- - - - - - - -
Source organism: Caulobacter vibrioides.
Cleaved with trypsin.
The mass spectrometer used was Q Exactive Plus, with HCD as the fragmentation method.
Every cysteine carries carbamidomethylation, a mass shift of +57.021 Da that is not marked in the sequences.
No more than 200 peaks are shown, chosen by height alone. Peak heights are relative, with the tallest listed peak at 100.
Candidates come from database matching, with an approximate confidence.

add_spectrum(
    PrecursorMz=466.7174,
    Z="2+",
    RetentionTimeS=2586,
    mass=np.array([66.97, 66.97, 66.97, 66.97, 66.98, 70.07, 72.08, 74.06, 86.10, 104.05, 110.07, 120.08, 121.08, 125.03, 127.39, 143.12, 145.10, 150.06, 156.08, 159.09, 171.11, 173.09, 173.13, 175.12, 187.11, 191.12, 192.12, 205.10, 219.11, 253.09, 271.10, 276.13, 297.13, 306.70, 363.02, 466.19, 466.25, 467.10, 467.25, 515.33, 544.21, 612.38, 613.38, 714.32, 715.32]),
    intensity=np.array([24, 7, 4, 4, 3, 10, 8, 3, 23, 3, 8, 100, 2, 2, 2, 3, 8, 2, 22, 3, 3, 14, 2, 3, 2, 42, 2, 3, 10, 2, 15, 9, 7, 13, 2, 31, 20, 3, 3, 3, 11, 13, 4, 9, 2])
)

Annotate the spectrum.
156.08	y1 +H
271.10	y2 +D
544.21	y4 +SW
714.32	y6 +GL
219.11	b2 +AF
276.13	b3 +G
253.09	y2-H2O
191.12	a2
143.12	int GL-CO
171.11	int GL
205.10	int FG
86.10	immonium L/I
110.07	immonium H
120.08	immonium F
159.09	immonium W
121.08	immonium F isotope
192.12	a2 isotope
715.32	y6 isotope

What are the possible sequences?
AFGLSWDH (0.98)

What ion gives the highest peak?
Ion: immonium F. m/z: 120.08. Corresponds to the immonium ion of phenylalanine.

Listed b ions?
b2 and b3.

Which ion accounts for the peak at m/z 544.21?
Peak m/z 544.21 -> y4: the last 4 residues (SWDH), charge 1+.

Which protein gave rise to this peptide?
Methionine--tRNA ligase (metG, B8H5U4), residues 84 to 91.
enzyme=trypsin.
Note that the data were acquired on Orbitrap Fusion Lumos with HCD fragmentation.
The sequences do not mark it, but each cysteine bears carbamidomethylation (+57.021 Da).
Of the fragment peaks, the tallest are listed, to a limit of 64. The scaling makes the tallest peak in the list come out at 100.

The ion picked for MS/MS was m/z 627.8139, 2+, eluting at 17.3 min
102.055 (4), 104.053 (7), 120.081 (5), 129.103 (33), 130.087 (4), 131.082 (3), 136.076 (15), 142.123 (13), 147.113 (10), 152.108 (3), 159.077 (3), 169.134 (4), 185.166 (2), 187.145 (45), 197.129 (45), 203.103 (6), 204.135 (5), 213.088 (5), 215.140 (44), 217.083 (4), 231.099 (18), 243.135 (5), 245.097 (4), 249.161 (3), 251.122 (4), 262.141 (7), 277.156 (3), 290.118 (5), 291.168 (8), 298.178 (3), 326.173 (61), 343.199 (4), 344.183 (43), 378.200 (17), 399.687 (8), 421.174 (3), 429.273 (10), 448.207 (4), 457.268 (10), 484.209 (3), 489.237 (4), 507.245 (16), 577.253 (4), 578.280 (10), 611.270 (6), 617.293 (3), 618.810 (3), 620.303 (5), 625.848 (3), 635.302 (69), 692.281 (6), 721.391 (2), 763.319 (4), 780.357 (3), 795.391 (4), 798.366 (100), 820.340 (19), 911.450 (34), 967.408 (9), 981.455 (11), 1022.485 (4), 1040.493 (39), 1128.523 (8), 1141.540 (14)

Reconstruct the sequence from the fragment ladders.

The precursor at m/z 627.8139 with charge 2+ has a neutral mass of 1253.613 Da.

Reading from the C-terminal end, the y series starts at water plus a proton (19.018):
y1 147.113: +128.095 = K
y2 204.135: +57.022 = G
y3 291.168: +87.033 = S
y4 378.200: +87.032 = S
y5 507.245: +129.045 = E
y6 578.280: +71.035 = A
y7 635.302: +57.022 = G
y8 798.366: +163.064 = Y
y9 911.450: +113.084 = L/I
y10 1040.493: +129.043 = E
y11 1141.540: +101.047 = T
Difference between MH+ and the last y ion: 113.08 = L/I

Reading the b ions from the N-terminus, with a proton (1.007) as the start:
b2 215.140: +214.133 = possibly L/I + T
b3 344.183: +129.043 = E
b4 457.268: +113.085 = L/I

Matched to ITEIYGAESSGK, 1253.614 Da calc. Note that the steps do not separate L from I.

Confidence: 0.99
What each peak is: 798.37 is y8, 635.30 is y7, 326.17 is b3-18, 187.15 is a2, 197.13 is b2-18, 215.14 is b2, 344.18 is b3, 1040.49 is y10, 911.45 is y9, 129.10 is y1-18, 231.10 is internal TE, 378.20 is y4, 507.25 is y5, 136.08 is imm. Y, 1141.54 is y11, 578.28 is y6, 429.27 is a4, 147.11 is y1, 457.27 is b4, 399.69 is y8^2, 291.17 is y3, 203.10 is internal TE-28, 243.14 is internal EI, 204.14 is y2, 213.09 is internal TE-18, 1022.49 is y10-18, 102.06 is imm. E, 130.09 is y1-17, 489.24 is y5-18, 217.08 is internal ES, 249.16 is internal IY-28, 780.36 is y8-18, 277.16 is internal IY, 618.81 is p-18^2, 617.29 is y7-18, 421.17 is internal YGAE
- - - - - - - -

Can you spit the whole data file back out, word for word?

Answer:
Source organism: Caulobacter vibrioides.
Cleaved with trypsin.
The mass spectrometer used was Q Exactive Plus, with HCD as the fragmentation method.
Every cysteine carries carbamidomethylation, a mass shift of +57.021 Da that is not marked in the sequences.
No more than 200 peaks are shown, chosen by height alone. Peak heights are relative, with the tallest listed peak at 100.
Candidates come from database matching, with an approximate confidence.

add_spectrum(
    PrecursorMz=466.7174,
    Z="2+",
    RetentionTimeS=2586,
    mass=np.array([66.97, 66.97, 66.97, 66.97, 66.98, 70.07, 72.08, 74.06, 86.10, 104.05, 110.07, 120.08, 121.08, 125.03, 127.39, 143.12, 145.10, 150.06, 156.08, 159.09, 171.11, 173.09, 173.13, 175.12, 187.11, 191.12, 192.12, 205.10, 219.11, 253.09, 271.10, 276.13, 297.13, 306.70, 363.02, 466.19, 466.25, 467.10, 467.25, 515.33, 544.21, 612.38, 613.38, 714.32, 715.32]),
    intensity=np.array([24, 7, 4, 4, 3, 10, 8, 3, 23, 3, 8, 100, 2, 2, 2, 3, 8, 2, 22, 3, 3, 14, 2, 3, 2, 42, 2, 3, 10, 2, 15, 9, 7, 13, 2, 31, 20, 3, 3, 3, 11, 13, 4, 9, 2])
)

Annotate the spectrum.
156.08	y1 +H
271.10	y2 +D
544.21	y4 +SW
714.32	y6 +GL
219.11	b2 +AF
276.13	b3 +G
253.09	y2-H2O
191.12	a2
143.12	int GL-CO
171.11	int GL
205.10	int FG
86.10	immonium L/I
110.07	immonium H
120.08	immonium F
159.09	immonium W
121.08	immonium F isotope
192.12	a2 isotope
715.32	y6 isotope

What are the possible sequences?
AFGLSWDH (0.98)

What ion gives the highest peak?
Ion: immonium F. m/z: 120.08. Corresponds to the immonium ion of phenylalanine.

Listed b ions?
b2 and b3.

Which ion accounts for the peak at m/z 544.21?
Peak m/z 544.21 -> y4: the last 4 residues (SWDH), charge 1+.

Which protein gave rise to this peptide?
Methionine--tRNA ligase (metG, B8H5U4), residues 84 to 91.
enzyme=trypsin.
Note that the data were acquired on Orbitrap Fusion Lumos with HCD fragmentation.
The sequences do not mark it, but each cysteine bears carbamidomethylation (+57.021 Da).
Of the fragment peaks, the tallest are listed, to a limit of 64. The scaling makes the tallest peak in the list come out at 100.

The ion picked for MS/MS was m/z 627.8139, 2+, eluting at 17.3 min
102.055 (4), 104.053 (7), 120.081 (5), 129.103 (33), 130.087 (4), 131.082 (3), 136.076 (15), 142.123 (13), 147.113 (10), 152.108 (3), 159.077 (3), 169.134 (4), 185.166 (2), 187.145 (45), 197.129 (45), 203.103 (6), 204.135 (5), 213.088 (5), 215.140 (44), 217.083 (4), 231.099 (18), 243.135 (5), 245.097 (4), 249.161 (3), 251.122 (4), 262.141 (7), 277.156 (3), 290.118 (5), 291.168 (8), 298.178 (3), 326.173 (61), 343.199 (4), 344.183 (43), 378.200 (17), 399.687 (8), 421.174 (3), 429.273 (10), 448.207 (4), 457.268 (10), 484.209 (3), 489.237 (4), 507.245 (16), 577.253 (4), 578.280 (10), 611.270 (6), 617.293 (3), 618.810 (3), 620.303 (5), 625.848 (3), 635.302 (69), 692.281 (6), 721.391 (2), 763.319 (4), 780.357 (3), 795.391 (4), 798.366 (100), 820.340 (19), 911.450 (34), 967.408 (9), 981.455 (11), 1022.485 (4), 1040.493 (39), 1128.523 (8), 1141.540 (14)

Reconstruct the sequence from the fragment ladders.

The precursor at m/z 627.8139 with charge 2+ has a neutral mass of 1253.613 Da.

Reading from the C-terminal end, the y series starts at water plus a proton (19.018):
y1 147.113: +128.095 = K
y2 204.135: +57.022 = G
y3 291.168: +87.033 = S
y4 378.200: +87.032 = S
y5 507.245: +129.045 = E
y6 578.280: +71.035 = A
y7 635.302: +57.022 = G
y8 798.366: +163.064 = Y
y9 911.450: +113.084 = L/I
y10 1040.493: +129.043 = E
y11 1141.540: +101.047 = T
Difference between MH+ and the last y ion: 113.08 = L/I

Reading the b ions from the N-terminus, with a proton (1.007) as the start:
b2 215.140: +214.133 = possibly L/I + T
b3 344.183: +129.043 = E
b4 457.268: +113.085 = L/I

Matched to ITEIYGAESSGK, 1253.614 Da calc. Note that the steps do not separate L from I.

Confidence: 0.99
What each peak is: 798.37 is y8, 635.30 is y7, 326.17 is b3-18, 187.15 is a2, 197.13 is b2-18, 215.14 is b2, 344.18 is b3, 1040.49 is y10, 911.45 is y9, 129.10 is y1-18, 231.10 is internal TE, 378.20 is y4, 507.25 is y5, 136.08 is imm. Y, 1141.54 is y11, 578.28 is y6, 429.27 is a4, 147.11 is y1, 457.27 is b4, 399.69 is y8^2, 291.17 is y3, 203.10 is internal TE-28, 243.14 is internal EI, 204.14 is y2, 213.09 is internal TE-18, 1022.49 is y10-18, 102.06 is imm. E, 130.09 is y1-17, 489.24 is y5-18, 217.08 is internal ES, 249.16 is internal IY-28, 780.36 is y8-18, 277.16 is internal IY, 618.81 is p-18^2, 617.29 is y7-18, 421.17 is internal YGAE